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Houses and Spouses

April 30th, 2009

Last week, I gave a lecture at the Munson-Williams-Proctor Arts Institute in Utica, NY, entitled “Houses & Spouses: The Dark Side of Preservation.” It’s autobiographical, and based upon my travails in The Butchy Chronicles and my Carpenter’s Stigmata blog. The talk relates what I’ve learned about old houses and how they can simultaneously destroy bank accounts and spousal relationships.

And the audience found it pretty darned funny.

This isn’t intended to be a self-promotional piece. It’s meant to be more about how we, as contractors, designers and architects should be mindful of how traumatic it is to be a homeowner in the throes of a restoration. While I’ve never had to live with a newborn, conversations with those who have indicate that the toll it takes on one’s psyche and interpersonal relationships is remarkably similar to a studs-out kitchen renovation. I wonder if we removed children and old houses from this dynamic, whether our national divorce rate would remain at 50%.

We in the building and restoration trades tend to think of our clients as something between a partner and a revenue source, but we should also learn to empathize and consider what it’s like to be forced to wash dishes in the bathtub for six weeks because the AWOL plumber is waiting for back-ordered fixtures or contend with plaster dust mixed with our coffee grounds.

We’re used to being the ones in work boots clomping through someone else’s house at seven in the morning, but rarely is that boot on the other foot – our struggling into clothes and trying to gobble breakfast while a boom box blares the mandatory unending play list of Journey and Foreigner songs accompanied by the chatter of an air compressor. Sure, it’s a mess ripping apart someone else’s house, but as my friend, who is a criminal defense attorney, says, “Unlike some of my clients, I always get to go home at night.”

I’ve been on sites where the general contractor did a brilliant job of creating a campaign kitchen and sealing off the demolition from the rest of the household, but, even still, the owners and their children had to contend with the various functions of their kitchen being spread out over several rooms and floors of their house. As a job progresses, the inevitable delays and overruns occur, and the owners are worn down not only by the usually familial sagas, but also by the fact that simply making a sandwich takes more effort than going to the sub shop.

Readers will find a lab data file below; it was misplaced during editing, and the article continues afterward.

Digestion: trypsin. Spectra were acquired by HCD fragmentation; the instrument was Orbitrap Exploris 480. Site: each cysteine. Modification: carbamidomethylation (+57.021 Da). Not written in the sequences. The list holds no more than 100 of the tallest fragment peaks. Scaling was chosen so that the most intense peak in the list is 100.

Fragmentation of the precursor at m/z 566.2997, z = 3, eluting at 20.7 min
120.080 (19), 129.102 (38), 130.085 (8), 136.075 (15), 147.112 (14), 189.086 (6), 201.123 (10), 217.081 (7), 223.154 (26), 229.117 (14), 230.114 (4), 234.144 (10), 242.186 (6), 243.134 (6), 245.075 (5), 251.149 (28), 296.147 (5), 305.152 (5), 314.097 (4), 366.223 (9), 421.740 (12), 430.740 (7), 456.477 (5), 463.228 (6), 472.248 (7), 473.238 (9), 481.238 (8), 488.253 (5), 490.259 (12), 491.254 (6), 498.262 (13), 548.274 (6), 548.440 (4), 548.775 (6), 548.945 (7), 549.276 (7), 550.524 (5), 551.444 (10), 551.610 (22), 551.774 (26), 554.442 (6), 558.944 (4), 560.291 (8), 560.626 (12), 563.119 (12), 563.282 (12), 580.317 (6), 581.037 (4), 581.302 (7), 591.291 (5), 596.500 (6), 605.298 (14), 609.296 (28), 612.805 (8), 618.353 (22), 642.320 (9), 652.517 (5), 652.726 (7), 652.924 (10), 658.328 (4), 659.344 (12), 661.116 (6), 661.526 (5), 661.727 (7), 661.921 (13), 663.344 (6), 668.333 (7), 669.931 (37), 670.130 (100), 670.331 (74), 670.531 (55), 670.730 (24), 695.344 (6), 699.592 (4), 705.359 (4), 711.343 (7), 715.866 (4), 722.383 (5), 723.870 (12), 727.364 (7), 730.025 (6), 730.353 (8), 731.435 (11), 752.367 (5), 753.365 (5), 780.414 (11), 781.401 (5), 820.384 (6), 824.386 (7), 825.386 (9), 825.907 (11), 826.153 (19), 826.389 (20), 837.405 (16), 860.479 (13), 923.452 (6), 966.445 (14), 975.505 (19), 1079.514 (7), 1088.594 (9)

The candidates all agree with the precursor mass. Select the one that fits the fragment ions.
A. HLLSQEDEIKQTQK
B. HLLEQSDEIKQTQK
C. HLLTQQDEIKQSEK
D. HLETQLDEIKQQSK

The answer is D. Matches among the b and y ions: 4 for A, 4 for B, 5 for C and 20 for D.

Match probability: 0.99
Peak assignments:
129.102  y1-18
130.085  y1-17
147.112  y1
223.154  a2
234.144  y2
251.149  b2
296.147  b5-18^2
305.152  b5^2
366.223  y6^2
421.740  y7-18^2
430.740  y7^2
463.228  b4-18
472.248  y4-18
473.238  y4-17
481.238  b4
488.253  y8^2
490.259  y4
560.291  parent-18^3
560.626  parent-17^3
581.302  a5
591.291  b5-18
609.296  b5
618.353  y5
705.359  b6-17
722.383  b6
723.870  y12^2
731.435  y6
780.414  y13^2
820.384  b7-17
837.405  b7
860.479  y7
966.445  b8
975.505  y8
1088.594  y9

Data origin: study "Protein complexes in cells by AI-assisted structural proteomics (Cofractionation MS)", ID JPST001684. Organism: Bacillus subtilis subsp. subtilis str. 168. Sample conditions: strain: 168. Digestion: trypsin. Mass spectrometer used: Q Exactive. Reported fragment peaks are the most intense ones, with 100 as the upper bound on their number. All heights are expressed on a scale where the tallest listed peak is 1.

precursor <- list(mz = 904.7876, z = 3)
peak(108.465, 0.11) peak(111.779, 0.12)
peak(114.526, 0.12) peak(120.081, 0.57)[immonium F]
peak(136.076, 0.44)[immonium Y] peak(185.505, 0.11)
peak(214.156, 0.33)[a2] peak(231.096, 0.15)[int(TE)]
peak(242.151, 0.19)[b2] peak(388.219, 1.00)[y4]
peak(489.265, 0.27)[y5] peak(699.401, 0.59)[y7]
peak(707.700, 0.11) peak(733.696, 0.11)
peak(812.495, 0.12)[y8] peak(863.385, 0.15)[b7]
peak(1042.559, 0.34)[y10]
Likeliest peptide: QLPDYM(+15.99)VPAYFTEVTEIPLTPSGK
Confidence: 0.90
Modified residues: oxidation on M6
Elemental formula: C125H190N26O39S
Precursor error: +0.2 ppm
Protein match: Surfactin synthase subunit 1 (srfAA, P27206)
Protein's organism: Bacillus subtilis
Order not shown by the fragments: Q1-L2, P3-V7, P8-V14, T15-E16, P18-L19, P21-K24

This is just at the point when we’re stressing out due to our own cash-flow and subcontractor issues. Suddenly, then, our former partner-client can become a little adversarial. To us, those tardy window units are a logistical problem; to them, it means three more weeks with the fridge in the dining room. Despite whatever challenges await you as tradesperson, never forget what it’s like to be a client: They are at home every night.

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  1. Mike Krebs
    July 23rd, 2009 at 16:02 | #1

    Before leaving the remodeling industry where I worked on high end remodeling projects $150 K and above I learned of what some called, “The Remodeling Blues”. Client were always excited when projects gegan because progress appeared to be huge as we demolished portions of the house and then framing quickly went into place. It gives the client a false feeling that this project will move quickly. Its not until we get to the finishing phases that the clients begin to experience frustration with what seems like little or no movement occurring. After all one coat of drywall mud looks like nothing has happened when the second coat was applied. Then the detailed trim work begins and the finishing begins to appear to be slow and tedious. Although the crewq is still working 8 hours a day the client has a hard time seeing it when they get home. This is where the General contractor becomes the counselor and has to focus on communications frequently to avoid the client slipping into remodeling blues. I am sure many can understand this. But when the project is finally done the smile and sanity usually return. I expect its when the trim work and cabinetry is occurring this is when the relationships move towards divorce. A good contractor will understand the emotions and work quickly to help the client through these periods.

  2. July 24th, 2009 at 22:48 | #2

    I really enjoyed your article. It is a side of the design and construction process not often understood by professions who should understand it. As an architect specializing in both remodel and new construction I am often asked how do I do it. I tell folks I have to be half architect and half marriage consellor most of the time. Understanding what a family must go through during a major remodel is important in setting expectations up front. I think all architects should live through their own remodel, as I have, and the years of marriage coucelling that followed, in order to appropriately understand the process from the clients perspective and be able to offer good advice. My number one suggestion is if you can afford it move out until the work is done then do it. The cost of renting a functioning home or apartment is much less than than the headache and frustration of living in a construction zone with your family and potentially ending up losing half of everything you own to your new ex-wifes divoce attorney.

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